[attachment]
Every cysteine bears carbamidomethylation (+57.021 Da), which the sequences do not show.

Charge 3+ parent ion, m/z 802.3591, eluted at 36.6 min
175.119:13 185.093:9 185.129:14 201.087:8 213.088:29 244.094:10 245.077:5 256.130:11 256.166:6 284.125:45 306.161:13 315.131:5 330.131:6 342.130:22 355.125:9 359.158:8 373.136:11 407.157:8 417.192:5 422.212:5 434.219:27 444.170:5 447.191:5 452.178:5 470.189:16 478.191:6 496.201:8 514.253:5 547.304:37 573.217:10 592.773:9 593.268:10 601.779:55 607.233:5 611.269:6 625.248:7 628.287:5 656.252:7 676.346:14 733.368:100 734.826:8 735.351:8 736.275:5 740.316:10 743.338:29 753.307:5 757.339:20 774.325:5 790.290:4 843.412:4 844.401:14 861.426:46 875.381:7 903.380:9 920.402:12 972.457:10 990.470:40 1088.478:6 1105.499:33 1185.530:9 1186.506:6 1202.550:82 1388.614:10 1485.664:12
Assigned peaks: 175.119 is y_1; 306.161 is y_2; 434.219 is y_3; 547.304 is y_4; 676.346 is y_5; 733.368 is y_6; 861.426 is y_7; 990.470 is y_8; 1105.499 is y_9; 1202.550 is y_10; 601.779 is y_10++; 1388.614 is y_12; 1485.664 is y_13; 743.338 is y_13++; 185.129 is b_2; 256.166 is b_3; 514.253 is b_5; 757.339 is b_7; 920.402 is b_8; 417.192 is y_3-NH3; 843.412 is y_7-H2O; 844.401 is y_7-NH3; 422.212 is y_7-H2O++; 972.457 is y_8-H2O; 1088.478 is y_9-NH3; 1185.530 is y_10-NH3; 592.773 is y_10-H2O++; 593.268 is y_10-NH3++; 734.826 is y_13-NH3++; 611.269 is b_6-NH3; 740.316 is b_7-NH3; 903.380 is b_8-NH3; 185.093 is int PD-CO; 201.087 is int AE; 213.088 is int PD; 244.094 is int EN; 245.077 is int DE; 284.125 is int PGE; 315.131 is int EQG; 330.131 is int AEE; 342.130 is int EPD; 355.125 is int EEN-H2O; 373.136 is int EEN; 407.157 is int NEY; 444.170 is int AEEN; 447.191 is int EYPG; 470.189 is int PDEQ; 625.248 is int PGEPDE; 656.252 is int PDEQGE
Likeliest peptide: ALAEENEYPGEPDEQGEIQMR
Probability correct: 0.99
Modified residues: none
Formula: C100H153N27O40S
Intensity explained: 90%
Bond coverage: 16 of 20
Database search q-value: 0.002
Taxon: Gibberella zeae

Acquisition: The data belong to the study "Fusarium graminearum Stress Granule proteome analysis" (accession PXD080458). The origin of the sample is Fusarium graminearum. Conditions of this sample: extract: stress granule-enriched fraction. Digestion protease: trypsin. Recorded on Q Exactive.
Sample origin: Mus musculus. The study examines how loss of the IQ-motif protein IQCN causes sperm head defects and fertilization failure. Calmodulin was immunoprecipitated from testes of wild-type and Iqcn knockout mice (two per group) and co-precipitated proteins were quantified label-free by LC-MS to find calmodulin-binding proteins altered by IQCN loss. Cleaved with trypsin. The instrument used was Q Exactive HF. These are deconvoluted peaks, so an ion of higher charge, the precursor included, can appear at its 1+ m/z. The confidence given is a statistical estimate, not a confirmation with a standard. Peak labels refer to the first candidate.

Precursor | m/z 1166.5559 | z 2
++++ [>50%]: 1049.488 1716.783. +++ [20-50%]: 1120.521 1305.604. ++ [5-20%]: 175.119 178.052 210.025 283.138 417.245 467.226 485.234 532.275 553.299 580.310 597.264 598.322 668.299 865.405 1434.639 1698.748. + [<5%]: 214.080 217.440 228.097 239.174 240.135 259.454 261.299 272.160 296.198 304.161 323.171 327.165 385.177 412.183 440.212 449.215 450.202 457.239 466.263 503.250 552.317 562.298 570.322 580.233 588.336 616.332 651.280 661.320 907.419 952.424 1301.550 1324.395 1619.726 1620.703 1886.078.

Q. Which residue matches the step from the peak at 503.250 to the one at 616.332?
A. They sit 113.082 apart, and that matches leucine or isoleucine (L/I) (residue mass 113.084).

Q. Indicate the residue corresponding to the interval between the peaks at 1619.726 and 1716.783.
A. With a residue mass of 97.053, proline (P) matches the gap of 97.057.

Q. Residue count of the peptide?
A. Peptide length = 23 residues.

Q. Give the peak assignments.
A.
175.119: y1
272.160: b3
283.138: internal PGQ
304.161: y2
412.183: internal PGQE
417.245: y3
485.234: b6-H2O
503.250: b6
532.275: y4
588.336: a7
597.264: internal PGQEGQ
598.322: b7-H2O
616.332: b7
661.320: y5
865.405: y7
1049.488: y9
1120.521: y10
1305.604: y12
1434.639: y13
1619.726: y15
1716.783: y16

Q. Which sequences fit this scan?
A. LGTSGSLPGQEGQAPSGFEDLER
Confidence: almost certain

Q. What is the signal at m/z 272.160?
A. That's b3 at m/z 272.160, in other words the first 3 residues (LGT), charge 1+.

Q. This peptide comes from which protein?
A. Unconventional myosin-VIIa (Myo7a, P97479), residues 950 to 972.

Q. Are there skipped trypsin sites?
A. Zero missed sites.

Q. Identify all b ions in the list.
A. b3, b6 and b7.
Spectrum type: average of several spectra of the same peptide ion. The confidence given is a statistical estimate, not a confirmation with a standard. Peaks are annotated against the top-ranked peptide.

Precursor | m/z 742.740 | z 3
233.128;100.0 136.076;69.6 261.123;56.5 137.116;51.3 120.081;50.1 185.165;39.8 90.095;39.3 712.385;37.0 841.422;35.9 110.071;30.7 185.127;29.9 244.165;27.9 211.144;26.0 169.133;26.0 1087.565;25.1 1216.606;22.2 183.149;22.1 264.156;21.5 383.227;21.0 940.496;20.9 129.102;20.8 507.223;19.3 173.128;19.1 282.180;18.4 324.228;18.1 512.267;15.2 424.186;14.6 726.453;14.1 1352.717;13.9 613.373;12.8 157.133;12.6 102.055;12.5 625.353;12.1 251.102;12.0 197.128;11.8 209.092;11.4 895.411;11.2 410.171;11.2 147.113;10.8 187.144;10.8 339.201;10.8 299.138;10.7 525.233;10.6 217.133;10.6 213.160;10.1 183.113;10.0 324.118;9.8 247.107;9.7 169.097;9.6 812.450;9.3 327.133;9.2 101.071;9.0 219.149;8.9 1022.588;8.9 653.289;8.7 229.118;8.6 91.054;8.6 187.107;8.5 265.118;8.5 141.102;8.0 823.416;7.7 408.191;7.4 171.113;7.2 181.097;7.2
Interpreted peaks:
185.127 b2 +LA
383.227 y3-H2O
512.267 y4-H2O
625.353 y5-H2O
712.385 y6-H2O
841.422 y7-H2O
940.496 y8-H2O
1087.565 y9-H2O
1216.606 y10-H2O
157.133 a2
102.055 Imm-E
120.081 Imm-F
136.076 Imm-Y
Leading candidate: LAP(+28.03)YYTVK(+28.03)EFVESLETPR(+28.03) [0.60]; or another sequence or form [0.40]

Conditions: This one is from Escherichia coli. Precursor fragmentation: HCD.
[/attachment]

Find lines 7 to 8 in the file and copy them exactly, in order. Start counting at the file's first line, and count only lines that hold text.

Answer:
Modified residues: none
Formula: C100H153N27O40S